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triptych: a memoir about quarantine -- creative nonfiction by Sydney Samoisette


I listen to music so much that headaches start to sprout. They blossom like mushrooms on my temple, a few inches from where my glasses sit snug. I take two pink Tylenols and push through. Tinier, more sinister mushrooms grow behind my eyes next. Those are like stab wounds. One afternoon, after a bowl of cereal and a shower, I am bent over the sink for half an hour, pinching my nose to dull the agony.

The fast, hard Whack-a-Mole knock of my distress is better than listening to the decay of my parents’ marriage or my younger brothers’ anger at their Xbox controllers. So I plug my headphones in again.

At first, the quiet is a blessing. Classmates are tedious and being alone suits me. My room is a cocoon of my god complex and clicking computer. Yet, soon enough, thoughts start crawling around: tiny ebony raccoon hands marking up my back and haunting bear growls in my ears.

Cleaning—as I often find during summer—is a good method to avoid thinking. With soundtracks blaring, I fold pyramids of laundry until it is a tingling, mindless motion. I vacuum solid tracks into my carpet over and over. Fingers flip through book spines as I alphabetize them— Joyce Carol Oates, Langston Hughes, Yukio Mishima, John Fulton’s Retribution (which I should read soon)—, and reorganize my bear and demon plushies. I move about, cleaning and mouthing lyrics.

I have playlists for every mood. Each tint or hue of humane, sometimes unnamed emotions that rises in my airways like a puff of cinders and bleeds a raw ugly feeling—all of them, I have categorized by exotic bands. Quarantine’s playlist is slowly accumulating songs. The first song is Queens of the Stone Age’s “Kalopsia.”

The message of the song (though it has many interpretations) is how the singer is seeing the world through two lenses. One rose glassware shows them how winsome, how uniquely wonderful the world is; the other blackening glassware shows them the raw ugliness of our cynical lives. The definition of the word kalopsia, a quiet neologism, is the delusion in which things appear more beautiful than they are.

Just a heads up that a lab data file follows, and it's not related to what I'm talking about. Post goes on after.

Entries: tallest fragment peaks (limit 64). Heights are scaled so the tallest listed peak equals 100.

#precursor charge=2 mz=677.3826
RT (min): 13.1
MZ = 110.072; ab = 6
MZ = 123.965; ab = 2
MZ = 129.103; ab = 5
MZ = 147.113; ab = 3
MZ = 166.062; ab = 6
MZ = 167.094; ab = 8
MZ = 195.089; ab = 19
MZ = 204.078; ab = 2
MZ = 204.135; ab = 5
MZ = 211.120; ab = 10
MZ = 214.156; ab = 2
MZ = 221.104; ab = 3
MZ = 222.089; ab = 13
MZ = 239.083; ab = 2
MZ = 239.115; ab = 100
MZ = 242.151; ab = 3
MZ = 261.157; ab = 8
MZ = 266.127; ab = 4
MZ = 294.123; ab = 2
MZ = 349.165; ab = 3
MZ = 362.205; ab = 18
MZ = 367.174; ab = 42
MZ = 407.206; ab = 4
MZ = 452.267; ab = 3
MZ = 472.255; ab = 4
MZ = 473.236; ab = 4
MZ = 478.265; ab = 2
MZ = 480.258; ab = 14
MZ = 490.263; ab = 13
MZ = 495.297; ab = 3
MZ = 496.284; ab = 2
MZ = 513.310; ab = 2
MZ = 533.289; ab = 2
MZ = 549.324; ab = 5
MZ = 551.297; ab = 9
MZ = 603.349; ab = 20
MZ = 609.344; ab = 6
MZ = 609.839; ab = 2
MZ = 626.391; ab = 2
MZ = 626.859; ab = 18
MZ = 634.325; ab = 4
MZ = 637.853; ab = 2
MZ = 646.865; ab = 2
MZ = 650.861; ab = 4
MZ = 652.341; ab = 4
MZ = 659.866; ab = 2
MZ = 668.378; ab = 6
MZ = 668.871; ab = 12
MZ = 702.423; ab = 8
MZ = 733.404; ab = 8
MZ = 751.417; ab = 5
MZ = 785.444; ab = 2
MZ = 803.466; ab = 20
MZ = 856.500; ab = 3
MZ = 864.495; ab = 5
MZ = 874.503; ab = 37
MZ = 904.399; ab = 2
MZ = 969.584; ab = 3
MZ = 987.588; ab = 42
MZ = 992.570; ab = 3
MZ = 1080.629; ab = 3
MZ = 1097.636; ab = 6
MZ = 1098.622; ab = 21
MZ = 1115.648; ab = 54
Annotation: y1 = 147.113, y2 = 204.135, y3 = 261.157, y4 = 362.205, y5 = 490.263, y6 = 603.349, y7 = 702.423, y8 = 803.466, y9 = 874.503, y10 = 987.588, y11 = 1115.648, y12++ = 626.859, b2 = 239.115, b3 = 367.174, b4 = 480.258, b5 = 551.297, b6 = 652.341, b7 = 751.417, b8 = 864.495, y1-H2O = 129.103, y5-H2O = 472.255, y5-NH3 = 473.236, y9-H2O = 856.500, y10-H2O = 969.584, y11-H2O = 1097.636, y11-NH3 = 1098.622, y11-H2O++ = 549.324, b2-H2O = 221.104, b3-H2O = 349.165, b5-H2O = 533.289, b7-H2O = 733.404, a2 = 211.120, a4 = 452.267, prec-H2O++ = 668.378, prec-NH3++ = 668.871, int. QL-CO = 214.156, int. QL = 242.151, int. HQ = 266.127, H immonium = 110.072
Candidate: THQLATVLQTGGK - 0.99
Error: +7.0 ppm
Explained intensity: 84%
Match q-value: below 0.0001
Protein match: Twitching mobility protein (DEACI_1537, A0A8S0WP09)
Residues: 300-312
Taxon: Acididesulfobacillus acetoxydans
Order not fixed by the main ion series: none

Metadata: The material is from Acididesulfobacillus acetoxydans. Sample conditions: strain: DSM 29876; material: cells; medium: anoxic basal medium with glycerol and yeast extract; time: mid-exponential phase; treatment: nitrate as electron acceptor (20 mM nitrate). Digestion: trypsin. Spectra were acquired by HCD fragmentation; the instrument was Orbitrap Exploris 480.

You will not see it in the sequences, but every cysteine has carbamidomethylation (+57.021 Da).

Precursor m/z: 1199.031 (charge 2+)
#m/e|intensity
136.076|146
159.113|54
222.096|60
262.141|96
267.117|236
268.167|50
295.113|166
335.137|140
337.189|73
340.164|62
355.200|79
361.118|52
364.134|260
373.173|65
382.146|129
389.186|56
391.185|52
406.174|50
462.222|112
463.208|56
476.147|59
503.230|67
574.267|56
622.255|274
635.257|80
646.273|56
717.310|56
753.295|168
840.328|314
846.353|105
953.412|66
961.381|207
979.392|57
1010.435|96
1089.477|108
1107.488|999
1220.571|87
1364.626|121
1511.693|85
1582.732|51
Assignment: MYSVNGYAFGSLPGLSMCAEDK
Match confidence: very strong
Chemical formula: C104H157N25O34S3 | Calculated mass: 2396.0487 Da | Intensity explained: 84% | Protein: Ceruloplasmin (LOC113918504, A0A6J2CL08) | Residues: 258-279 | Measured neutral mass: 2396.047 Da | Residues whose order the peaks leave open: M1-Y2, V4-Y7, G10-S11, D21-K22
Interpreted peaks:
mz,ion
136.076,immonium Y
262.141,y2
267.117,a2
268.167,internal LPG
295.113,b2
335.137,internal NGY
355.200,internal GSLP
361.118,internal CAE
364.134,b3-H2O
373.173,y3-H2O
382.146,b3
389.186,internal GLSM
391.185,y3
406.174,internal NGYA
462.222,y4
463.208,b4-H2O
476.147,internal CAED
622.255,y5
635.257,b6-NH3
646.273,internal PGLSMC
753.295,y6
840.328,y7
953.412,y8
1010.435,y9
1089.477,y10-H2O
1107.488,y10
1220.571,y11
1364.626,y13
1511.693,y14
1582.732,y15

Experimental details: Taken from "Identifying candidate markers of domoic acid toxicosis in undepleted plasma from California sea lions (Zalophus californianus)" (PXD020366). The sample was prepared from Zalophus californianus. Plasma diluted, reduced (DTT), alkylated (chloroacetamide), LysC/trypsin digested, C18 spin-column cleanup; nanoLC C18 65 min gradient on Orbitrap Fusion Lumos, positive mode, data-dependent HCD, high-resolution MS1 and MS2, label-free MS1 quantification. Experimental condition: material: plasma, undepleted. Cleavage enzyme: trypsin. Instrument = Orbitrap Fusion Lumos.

Overall, I adore the song. Especially the part where the guitar ascends after the second verse. It screeches so high that it really hurts your ears if you keep the volume static. It reminds me of the time when I gave my foolish infatuation my number. It reminds me of the time I kept refreshing my IMessage, waiting and waiting for him.

Quarantine is just another process of waiting, idly biting your tongue until it bleeds and drips down your chin. The world is split into thirds: the beautiful, the ugly, and the becoming. But then again, thinking too much is a gateway to realizing you are worthless and even music cannot distract you from that.

I plug in my headphones and vacuum for the fourth time that week.


With children-safe scissors, I cut. Their dull jaws catch and twist in the spider-like fabric; I manage to slice through it completely with tiny yanks. It billows, the pale ivory rotten yellow at the tips and threads gravitating apart. Under my shaking thumbs, I feel the dress’s train, designed after Frozen’s Elsa, hand-stitched by my grandmother for a Christmas party. I never wore it after, stubborn and loathing. Now, years too small, I take the only fittable part and wear it as a shawl.

In an elongated mirror, my reflection crunches its eyes and flashes a row of tiny centipede teeth, the gap between the first two teeth is enormous to me. My hair is getting too long; my nose is too ugly. “All alone, my pet? The little men are not here?” I sneer in my foolish delirium, having just watched Disney’s Snow White. I like fairy-tales, they distort the reality so you don't have to endure the truth, like how Snow White’s real name was Maragarete and her ‘little men,’ or guardian dwarfs, were her father’s quasi-slaves with backs broken from copper mining and limbs shrinking from starvation.

Hobbling to better impersonate the witch, I make my way to a wooden stool left besides my gigantic window. It has a magnificent view of my entire backyard. I look out and feel like a queen underneath my horrid skin.

I begin, slowly, to imagine myself as a widow on her balcony, breezes carrying sea salt to her nostrils, awaiting the nebulous light of her husband’s ship that is absent one captain. My husband has not died at sea however. He has landed on a port, seeking supplies and fallen in love with another woman. One day, I will see him on the streets, my skin withering and eyes blinder. Seeing how he has moved on without me, holding his grandson’s hand, I will fold my hands over my empty belly and lift one to wave. He waves back, no recollection or sadness in his eyes. C'est la vie.